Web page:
conservation of natural resources
conservation of natural resources, the wise use of the earth's resources by humanity. The term conservation came into use in the late 19th cent. and referred to the management, mainly for economic reasons, of such valuable natural resources as timber, fish, game, topsoil, pastureland, and minerals, and also to the preservation of forests, wildlife, parkland, wilderness, and watershed areas. In recent years the science of ecology has clarified the workings of the biosphere; i.e., the complex interrelationships among humans, other animals, plants, and the physical environment. At the same time burgeoning population and industry and the ensuing pollutionhave demonstrated how easily delicately balanced ecological relationships can be disrupted (see air pollution; water pollution; solid waste). Conservation of natural resources is now usually embraced in the broader conception of conserving the earth itself by protecting its capacity for self-renewal. Particularly complex are the problems of nonrenewable resources such as oil and coal and other minerals in great demand. Current thinking also favors the protection of entire ecological regions by the creation of "biosphere reserves." Examples of such conservation areas include the Great Barrier Reef off Australia and Adirondack State Park in the United States. The importance of reconciling human use and conservation beyond the boundaries of parks has become another important issue. Conservation Worldwide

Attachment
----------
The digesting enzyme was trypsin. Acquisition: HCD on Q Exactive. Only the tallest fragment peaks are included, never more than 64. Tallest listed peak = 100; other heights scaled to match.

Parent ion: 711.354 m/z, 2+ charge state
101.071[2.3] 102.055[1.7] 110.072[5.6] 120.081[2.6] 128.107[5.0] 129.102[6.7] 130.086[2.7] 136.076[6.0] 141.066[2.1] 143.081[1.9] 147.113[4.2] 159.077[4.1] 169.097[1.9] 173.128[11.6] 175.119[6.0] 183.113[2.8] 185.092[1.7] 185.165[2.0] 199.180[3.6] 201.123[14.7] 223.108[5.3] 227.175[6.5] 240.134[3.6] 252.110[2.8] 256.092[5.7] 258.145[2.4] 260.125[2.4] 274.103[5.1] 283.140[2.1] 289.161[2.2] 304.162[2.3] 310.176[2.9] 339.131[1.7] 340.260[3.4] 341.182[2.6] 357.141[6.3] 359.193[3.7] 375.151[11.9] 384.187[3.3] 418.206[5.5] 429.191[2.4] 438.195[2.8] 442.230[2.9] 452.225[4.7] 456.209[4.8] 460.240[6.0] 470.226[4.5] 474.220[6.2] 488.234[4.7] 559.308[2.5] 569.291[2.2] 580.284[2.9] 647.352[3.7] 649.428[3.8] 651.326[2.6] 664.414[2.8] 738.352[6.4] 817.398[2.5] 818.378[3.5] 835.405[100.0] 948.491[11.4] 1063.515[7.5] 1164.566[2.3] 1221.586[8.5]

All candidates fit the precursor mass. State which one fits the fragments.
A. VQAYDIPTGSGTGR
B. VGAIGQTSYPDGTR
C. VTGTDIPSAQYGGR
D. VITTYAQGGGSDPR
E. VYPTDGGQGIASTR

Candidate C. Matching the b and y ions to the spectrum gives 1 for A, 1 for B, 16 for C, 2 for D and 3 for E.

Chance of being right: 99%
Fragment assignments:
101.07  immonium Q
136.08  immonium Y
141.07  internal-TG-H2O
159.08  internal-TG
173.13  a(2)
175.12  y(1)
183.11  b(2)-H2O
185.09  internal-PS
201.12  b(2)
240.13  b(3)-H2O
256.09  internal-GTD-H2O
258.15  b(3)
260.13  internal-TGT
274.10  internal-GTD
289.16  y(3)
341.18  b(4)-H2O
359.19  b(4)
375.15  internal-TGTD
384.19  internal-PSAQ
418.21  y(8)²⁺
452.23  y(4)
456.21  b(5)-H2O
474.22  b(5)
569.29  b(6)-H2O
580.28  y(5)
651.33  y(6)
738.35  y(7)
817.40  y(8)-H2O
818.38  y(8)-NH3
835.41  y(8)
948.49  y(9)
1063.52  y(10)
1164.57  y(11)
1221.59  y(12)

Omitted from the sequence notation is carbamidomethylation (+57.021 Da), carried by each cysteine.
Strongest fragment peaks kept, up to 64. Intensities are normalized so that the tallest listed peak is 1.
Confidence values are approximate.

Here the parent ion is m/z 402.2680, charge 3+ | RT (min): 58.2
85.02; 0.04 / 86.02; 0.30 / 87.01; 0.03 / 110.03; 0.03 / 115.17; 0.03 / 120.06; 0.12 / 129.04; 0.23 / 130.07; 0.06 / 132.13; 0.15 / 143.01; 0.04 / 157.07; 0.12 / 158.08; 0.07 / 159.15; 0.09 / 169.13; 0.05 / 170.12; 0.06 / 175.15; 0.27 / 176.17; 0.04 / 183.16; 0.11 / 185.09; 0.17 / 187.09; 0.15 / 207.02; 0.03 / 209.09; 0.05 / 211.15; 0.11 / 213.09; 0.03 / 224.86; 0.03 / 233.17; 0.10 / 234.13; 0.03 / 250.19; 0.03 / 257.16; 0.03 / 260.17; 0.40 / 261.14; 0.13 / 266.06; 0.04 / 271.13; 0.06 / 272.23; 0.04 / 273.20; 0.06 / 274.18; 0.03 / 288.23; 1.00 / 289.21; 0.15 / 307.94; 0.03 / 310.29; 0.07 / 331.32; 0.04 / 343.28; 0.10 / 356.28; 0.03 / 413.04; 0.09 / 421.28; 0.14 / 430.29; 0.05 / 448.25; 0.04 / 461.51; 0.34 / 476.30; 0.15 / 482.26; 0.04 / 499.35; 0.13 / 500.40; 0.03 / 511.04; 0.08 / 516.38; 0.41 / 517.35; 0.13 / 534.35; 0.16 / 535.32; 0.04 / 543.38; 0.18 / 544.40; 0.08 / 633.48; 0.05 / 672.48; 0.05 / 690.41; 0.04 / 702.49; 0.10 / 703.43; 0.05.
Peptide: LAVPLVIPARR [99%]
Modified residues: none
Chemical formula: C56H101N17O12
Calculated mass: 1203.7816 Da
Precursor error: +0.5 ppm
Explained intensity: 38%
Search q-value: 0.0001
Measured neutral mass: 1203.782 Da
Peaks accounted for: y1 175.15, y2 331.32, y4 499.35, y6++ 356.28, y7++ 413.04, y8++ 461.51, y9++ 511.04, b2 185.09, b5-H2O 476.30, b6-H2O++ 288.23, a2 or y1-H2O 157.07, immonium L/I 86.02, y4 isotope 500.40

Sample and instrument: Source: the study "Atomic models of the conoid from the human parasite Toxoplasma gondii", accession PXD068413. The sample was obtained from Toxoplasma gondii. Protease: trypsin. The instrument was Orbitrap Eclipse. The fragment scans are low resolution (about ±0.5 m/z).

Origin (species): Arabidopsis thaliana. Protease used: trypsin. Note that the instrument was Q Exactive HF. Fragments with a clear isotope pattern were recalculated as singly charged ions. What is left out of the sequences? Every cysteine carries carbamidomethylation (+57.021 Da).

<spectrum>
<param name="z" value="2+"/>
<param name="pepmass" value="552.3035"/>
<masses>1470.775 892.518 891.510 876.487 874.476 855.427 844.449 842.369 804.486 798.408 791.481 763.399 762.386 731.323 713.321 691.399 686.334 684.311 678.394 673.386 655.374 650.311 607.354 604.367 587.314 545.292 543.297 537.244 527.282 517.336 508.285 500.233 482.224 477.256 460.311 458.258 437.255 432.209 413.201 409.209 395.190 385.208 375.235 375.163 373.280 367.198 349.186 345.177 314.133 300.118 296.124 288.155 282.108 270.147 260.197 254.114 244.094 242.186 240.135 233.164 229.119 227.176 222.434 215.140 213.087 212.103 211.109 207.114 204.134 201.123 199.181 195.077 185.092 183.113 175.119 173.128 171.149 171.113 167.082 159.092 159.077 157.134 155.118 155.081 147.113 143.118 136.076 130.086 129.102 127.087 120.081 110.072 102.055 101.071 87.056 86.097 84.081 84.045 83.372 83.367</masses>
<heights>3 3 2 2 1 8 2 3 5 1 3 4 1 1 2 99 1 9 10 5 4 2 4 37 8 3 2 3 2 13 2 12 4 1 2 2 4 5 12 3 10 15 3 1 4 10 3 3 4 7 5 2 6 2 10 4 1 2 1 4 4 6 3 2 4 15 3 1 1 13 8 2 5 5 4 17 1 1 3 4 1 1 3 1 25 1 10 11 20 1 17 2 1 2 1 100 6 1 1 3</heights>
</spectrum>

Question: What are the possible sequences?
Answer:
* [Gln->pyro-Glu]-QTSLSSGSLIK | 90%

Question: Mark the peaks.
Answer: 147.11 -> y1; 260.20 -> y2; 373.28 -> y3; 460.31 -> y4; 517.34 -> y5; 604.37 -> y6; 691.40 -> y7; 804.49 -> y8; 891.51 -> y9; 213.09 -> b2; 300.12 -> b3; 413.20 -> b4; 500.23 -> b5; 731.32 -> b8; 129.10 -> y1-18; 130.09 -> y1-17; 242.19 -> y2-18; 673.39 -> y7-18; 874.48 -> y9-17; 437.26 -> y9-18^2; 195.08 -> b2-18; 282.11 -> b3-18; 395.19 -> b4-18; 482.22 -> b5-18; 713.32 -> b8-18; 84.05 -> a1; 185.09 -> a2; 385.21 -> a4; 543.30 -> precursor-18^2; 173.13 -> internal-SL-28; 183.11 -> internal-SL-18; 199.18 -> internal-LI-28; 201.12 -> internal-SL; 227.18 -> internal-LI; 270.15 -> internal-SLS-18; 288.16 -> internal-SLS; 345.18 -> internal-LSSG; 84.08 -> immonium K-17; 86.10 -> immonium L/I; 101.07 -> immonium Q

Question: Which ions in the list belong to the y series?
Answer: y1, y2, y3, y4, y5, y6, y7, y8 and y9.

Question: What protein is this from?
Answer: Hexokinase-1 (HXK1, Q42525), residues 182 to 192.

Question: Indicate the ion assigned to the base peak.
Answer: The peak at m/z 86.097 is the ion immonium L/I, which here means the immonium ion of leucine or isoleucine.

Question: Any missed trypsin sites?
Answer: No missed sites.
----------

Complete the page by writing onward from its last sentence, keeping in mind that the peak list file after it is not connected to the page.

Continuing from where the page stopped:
The commitment of nations to conservation policies varies. Some nations, such as Iraq, Cambodia, and the republics of the former Soviet Union, have no protected areas, while 38% of Ecuador's land is protected and 44% of Luxembourg's is. (In the United States 7% of the land is protected.) Plants and animals have been protected through curtailment of whaling and the taking of porpoises in tuna seines and restrictions on logging. Endangered species have been protected by the Convention...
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